Morphological taxonomy morphological taxonomy, fatty acid signature analysis

Standard plankton and benthos monitoring using nets and benthic grab samples (ponar) seasonal sampling of predator diets

3.07

Groundfish trawl survey

3.08

Research Vessel (RV) Bottom

Trawl Survey

Fishes: diversity and abundance

Fishes, benthic macroinvertebrates,

(recently added: zooplankton): diversity and abundance. Bottom-water temperature, (recently added: oxygen, chlorophyll)

Demersal on continental shelf

Demersal on continental shelf spatial and temporal indices community analyses stratified random trawl surveys

Designed to provide annual, All species are identified fishery-independent indices and measured (lengths and

For the Scotian Shelf, the RV survey was intiated in 1970 and continued of abundance of commercially exploited species over large spatial weights). For a sub-set of species, aging information is obtained.

un-interrupted to present. Bottom waters of the Northwest Atlantic

Ocean at depths ranging from 50 to

200-300 m scales. All species are assessed, including noncommercial providing useful information on species diversity, dominance and changing compositional patterns over time.

3.09

HPLC pigment analysis

phytoplankton: abundance and higher-taxon diversity

Pelagic (epi) phytoplankton biomass and pigment types decomposition into classspecific pigments through optimization (e.g. Chemtax) discrete water samples, filtered, extracted in organic solvent and analyzed with high pressure liquid chromatography

Construction Cost Deployment Method Recovery Method Pros Cons

Employment Duration /

Shelf Life of Materials

Collected

Distribution of the

Technique (How Widely

Used?)

POC

1CPR + 1Cassette and 1 Ship requiring fitting with a davit.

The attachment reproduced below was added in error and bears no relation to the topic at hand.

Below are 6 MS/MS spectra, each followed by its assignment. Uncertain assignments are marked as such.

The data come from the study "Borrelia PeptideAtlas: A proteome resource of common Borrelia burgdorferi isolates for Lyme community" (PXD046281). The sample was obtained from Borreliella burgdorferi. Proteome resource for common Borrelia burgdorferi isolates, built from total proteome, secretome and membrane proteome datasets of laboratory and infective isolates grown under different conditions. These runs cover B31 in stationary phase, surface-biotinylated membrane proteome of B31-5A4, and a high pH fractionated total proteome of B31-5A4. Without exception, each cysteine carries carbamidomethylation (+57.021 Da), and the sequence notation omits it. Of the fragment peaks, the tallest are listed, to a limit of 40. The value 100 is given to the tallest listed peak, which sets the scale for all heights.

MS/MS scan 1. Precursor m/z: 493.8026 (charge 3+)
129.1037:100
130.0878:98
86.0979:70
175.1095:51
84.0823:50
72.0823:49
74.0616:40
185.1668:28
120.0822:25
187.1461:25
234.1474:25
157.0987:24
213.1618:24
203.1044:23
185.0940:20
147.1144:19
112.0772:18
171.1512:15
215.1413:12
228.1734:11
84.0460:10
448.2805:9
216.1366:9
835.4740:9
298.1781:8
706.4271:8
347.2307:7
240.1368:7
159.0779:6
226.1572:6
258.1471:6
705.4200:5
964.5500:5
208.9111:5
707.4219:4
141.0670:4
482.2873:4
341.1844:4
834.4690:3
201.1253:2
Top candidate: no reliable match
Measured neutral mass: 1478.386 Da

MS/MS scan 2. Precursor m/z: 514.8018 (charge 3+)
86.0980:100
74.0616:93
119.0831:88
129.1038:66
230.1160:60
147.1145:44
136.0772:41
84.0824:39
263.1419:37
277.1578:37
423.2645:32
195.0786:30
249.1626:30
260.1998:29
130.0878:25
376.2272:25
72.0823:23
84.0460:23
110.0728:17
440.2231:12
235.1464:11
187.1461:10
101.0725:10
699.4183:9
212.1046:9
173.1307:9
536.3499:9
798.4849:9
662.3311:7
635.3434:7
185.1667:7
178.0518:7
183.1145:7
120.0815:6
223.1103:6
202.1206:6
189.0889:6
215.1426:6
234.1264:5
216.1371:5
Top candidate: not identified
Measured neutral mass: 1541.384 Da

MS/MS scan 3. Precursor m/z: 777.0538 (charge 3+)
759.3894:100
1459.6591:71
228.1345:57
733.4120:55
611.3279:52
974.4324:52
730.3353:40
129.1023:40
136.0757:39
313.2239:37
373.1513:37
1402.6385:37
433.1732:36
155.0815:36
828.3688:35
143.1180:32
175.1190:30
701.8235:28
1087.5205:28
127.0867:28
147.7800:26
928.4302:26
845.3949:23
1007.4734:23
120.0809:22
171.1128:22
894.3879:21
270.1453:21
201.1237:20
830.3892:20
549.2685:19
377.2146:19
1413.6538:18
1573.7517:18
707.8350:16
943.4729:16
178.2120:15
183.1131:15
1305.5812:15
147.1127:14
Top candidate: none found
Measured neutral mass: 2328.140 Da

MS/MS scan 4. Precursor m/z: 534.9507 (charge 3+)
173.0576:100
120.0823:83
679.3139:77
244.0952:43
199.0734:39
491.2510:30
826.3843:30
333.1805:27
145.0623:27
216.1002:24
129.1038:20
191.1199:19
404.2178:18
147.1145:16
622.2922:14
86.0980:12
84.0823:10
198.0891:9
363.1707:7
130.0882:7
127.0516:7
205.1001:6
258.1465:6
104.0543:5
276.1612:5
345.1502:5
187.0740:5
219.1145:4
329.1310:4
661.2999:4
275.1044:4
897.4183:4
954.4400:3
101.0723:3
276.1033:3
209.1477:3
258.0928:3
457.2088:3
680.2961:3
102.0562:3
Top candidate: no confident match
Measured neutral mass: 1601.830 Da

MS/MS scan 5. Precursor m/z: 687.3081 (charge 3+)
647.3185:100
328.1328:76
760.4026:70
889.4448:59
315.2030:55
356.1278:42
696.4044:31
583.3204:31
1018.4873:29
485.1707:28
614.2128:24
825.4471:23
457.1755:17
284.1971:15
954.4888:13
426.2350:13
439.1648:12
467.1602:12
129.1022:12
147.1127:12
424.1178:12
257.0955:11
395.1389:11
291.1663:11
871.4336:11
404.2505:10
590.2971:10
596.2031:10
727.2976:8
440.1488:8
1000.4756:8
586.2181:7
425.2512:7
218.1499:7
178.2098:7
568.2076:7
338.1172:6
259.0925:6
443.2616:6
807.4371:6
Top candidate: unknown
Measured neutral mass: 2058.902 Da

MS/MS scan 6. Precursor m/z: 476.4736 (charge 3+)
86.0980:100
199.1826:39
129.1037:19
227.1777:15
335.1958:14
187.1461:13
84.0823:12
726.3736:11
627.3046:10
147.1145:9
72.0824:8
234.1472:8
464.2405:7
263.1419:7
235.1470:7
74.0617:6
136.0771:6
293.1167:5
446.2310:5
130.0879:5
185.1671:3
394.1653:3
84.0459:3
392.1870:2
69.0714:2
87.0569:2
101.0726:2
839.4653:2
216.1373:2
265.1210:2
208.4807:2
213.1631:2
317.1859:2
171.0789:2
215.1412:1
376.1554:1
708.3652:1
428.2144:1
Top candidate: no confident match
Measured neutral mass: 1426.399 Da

Cost for 1

CPRs sent to ships in a standard yellow box using a normal carrier.

CPR recovered by the Extensive and well proven ship's crew, If the tow is longer than 500 methodology. Used extensively, more than 200,000 samples processed.

Large standardised computer The machine is unloaded and deployed from the nautical miles the cassette system is changed by them. database of historical data. Large archive of historical samples

CPR/Cassette

$19,000, Davit construct and instal

$11,000 (varies with stern of the vessel by the ship's crew using

When tow completed the CPR is loaded in ship, not needed on

30% of ships) . Cable and block $500

(varies with ship).

Set up costs for new route - assume

500nm tow x 12 tows per annum, the normal winch and equipment on the vessel or when necessary via a small davit or in one case from an articulated arm. A 100m cable is the box and returned to the laboratory for sample analysis and machine servicing.

Relatively inexpensive for detail obtained.

Develops a centre of expertise in plankton taxonomy.

used, marked so 22m is between the surface and the CPR.

preserved in formalin from ~1998 that are available for further analysis. No cost for the ship platform. voluntary help by ship's officers and crew.

Only samples near surface. Shipping routes can change.

Some regions of the

Can be deployed on short coastal to trans-ocean routes.

Operates remotely behind the ship for days. Samples are world rarely traversed by merchant ships.

Some species may be selectively sampled.

Laour intensive use of parataxonmists. Some preserved in excellent condition for many decades.

Now extensively used througout the globe, but still only covering a small area of the global oceans.

organisms not preserved in formalin and disintegrated.

Director

SAHFOS, Prof

Peter Burkill.

Or Philip

(Chris) Reid

$50,000 - $100,000 Coastal to Ocean-

Class Research

Vessel

$75,000 combination of moorings and ships

Coastal to Ocean-

Class Research

Vessel

CTD casts/ship

Coastal to Ocean-